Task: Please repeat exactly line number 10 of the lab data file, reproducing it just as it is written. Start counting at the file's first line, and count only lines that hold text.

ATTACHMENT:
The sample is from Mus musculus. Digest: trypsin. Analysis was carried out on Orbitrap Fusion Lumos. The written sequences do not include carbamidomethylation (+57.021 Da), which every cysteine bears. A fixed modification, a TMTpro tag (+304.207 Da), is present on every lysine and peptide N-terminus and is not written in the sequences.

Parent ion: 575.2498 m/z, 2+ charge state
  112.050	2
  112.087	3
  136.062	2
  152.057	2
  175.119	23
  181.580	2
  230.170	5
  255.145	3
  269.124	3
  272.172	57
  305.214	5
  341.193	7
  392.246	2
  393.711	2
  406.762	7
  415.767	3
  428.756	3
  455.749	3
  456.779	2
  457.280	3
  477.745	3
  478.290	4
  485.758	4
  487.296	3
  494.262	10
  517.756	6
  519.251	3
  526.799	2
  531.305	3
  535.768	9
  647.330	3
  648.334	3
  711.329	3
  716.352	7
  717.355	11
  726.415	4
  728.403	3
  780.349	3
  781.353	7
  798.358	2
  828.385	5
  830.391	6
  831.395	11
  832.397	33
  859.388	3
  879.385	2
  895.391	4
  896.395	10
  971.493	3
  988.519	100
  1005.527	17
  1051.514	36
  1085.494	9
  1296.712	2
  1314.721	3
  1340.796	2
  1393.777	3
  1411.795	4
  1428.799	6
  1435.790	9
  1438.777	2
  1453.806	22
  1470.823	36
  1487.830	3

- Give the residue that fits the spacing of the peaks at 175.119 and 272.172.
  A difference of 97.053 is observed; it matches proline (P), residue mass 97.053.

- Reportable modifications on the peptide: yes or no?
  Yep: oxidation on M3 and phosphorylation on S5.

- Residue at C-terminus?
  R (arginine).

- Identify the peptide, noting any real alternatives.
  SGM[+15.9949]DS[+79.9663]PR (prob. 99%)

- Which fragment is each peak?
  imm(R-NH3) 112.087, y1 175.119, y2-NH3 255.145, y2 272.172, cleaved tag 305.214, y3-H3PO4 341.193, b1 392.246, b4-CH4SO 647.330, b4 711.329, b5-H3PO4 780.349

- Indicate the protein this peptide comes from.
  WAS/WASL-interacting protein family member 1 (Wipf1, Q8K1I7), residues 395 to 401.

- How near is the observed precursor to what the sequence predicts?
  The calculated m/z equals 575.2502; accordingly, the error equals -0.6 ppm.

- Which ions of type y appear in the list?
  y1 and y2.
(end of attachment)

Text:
  255.145	3